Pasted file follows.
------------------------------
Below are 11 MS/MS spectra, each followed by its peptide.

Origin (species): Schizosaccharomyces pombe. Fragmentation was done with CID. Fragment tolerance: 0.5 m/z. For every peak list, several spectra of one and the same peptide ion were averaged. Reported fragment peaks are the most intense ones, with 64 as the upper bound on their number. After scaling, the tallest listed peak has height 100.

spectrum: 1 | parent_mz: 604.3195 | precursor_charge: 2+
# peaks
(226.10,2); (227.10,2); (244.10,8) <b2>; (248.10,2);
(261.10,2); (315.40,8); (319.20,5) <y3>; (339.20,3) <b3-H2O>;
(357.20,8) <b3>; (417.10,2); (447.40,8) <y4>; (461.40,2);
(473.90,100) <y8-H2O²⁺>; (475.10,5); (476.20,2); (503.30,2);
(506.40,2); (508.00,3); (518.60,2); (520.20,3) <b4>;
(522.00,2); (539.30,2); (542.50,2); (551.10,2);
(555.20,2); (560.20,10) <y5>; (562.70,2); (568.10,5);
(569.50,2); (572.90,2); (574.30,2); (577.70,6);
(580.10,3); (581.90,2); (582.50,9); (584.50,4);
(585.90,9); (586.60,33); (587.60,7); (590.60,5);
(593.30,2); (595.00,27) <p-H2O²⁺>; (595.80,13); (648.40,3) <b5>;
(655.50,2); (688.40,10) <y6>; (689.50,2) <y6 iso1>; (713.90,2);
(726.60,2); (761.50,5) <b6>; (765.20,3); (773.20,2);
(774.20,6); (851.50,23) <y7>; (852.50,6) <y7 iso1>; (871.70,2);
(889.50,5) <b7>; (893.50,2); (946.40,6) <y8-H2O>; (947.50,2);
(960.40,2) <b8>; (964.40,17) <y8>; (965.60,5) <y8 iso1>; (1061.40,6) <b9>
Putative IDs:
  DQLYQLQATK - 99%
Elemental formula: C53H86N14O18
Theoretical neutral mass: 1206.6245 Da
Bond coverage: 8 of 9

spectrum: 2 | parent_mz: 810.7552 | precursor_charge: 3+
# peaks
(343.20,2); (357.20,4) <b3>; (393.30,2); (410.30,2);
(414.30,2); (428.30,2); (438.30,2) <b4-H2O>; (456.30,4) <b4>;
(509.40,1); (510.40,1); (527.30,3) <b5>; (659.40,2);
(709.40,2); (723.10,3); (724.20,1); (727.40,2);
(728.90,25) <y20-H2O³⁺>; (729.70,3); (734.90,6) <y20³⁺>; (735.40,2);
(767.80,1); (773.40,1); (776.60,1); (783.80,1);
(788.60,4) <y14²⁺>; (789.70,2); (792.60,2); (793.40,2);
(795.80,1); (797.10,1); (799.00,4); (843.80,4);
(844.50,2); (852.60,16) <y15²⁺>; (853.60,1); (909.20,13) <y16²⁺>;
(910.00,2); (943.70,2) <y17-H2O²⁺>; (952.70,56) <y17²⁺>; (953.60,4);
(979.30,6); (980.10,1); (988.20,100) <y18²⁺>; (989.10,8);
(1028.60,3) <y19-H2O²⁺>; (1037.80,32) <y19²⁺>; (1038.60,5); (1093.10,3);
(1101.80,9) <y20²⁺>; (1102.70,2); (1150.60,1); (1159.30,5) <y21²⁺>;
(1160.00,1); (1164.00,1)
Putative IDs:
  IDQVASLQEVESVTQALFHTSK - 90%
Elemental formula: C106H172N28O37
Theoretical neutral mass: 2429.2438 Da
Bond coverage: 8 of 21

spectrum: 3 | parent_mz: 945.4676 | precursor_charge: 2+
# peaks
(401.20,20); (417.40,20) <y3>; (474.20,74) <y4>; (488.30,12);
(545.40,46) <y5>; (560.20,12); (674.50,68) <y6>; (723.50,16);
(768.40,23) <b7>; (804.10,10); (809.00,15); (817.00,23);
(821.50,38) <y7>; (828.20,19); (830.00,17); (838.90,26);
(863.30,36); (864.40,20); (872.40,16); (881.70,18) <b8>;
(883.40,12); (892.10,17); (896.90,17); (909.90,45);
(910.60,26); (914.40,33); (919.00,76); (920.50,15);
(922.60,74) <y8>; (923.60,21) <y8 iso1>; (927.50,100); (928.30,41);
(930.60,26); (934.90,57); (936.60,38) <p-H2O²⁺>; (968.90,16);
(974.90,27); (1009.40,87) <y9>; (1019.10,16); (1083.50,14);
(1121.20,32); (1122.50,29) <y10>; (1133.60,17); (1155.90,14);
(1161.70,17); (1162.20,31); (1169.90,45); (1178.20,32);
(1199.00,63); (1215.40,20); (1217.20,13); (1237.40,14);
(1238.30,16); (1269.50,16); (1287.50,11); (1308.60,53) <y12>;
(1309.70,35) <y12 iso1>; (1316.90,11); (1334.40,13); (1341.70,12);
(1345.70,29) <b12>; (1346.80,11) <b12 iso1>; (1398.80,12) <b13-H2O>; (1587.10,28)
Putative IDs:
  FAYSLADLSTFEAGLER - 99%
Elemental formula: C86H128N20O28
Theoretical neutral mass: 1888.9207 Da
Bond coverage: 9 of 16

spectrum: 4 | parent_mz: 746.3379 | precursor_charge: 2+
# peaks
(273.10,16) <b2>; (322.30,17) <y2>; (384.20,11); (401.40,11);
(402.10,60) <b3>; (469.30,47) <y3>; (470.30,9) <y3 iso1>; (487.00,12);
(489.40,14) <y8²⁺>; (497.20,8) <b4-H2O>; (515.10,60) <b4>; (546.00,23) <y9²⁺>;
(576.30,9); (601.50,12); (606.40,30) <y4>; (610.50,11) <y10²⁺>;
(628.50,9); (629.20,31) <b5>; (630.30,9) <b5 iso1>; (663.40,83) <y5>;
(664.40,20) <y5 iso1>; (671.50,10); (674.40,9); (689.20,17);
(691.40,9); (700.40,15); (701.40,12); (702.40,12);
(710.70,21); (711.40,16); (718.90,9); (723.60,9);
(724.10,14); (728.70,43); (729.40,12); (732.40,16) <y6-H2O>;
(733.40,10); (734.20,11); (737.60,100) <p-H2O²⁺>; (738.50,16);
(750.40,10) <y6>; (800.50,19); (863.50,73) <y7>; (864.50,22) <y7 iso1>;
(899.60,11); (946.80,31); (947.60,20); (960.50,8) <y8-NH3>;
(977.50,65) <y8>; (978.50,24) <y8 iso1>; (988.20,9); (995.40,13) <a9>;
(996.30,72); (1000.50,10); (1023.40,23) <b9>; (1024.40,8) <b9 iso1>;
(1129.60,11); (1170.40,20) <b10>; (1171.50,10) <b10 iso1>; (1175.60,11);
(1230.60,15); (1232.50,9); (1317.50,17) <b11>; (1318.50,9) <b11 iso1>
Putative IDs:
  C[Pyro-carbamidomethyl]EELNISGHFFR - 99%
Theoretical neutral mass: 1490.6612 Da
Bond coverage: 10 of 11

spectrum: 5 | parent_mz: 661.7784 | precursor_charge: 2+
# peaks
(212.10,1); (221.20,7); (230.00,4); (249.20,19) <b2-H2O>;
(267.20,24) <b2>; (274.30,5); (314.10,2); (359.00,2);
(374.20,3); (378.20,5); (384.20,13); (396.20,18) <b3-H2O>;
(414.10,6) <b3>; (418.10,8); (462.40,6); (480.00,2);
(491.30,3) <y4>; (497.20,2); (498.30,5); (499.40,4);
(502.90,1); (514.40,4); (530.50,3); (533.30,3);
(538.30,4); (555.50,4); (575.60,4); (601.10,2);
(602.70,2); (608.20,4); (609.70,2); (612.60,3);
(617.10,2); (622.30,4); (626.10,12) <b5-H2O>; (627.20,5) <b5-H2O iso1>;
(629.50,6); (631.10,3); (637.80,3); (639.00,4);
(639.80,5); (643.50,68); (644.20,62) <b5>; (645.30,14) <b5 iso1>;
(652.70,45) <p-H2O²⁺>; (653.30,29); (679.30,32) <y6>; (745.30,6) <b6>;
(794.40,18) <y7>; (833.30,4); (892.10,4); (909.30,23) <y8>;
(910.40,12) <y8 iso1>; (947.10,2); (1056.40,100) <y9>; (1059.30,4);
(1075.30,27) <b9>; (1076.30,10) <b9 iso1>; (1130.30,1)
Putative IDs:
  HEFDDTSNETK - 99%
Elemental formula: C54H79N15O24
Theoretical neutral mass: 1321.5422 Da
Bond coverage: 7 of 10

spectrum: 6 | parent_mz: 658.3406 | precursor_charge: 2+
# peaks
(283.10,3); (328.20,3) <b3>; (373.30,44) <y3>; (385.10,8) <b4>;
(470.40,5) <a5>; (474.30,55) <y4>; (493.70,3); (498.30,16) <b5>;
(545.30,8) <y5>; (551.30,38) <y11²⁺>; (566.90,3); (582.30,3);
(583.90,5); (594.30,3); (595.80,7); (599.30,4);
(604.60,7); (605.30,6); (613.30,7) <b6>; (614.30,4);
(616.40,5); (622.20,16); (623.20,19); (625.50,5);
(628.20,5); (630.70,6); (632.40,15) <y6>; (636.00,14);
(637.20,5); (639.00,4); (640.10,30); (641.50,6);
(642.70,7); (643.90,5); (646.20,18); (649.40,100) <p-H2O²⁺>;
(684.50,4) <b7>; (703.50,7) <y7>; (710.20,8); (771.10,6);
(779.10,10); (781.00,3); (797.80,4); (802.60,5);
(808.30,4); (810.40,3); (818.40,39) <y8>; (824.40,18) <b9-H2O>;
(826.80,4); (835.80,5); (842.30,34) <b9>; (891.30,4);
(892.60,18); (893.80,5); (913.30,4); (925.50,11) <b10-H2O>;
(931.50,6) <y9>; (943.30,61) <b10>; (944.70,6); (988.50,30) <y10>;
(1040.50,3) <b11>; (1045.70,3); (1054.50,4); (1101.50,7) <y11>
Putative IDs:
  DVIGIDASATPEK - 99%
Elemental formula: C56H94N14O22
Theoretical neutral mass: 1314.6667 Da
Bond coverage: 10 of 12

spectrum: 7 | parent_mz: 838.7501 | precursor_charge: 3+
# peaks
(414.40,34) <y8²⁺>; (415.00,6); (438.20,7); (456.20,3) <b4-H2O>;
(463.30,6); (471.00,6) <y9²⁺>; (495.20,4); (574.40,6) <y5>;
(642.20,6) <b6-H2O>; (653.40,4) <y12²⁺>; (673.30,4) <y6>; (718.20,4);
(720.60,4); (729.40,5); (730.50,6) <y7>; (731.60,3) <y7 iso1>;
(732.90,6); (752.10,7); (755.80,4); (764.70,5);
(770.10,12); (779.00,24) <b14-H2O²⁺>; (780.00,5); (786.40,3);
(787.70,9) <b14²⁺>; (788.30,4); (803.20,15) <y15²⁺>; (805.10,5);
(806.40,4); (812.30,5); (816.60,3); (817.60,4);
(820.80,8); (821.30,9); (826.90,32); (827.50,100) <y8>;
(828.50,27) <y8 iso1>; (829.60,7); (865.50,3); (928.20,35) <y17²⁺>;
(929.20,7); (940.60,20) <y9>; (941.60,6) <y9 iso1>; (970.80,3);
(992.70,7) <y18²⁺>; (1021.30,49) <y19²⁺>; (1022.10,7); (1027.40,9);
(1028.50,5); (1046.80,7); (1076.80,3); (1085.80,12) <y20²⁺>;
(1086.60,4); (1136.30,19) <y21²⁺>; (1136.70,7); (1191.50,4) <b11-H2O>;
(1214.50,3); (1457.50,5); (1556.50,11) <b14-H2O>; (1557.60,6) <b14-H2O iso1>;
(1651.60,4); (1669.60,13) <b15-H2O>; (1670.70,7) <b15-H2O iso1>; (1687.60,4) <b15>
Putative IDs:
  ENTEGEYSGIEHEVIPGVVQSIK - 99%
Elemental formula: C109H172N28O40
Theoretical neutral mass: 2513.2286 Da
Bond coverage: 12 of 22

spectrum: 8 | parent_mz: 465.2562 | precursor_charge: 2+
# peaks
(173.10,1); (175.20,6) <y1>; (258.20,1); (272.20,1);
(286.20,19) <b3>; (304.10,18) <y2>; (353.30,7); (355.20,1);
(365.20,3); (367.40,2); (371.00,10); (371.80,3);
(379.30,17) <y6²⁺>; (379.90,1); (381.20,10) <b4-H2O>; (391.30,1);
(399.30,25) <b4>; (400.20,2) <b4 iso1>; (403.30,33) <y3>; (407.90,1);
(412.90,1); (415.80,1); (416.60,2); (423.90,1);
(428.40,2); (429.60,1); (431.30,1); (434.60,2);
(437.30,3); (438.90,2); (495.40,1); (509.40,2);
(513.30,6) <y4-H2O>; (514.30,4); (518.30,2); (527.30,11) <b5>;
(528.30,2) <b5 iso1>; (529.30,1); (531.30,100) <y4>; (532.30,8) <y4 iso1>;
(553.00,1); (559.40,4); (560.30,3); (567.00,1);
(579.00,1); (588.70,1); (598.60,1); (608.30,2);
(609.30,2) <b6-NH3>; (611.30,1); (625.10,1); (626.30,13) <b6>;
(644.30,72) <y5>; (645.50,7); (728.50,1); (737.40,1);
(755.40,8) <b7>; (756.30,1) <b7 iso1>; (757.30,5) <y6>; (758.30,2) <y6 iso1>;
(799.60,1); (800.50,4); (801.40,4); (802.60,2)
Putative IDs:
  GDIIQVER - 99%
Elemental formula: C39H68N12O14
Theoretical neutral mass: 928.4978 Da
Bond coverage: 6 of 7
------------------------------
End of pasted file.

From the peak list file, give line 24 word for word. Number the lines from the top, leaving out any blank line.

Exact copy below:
Theoretical neutral mass: 1206.6245 Da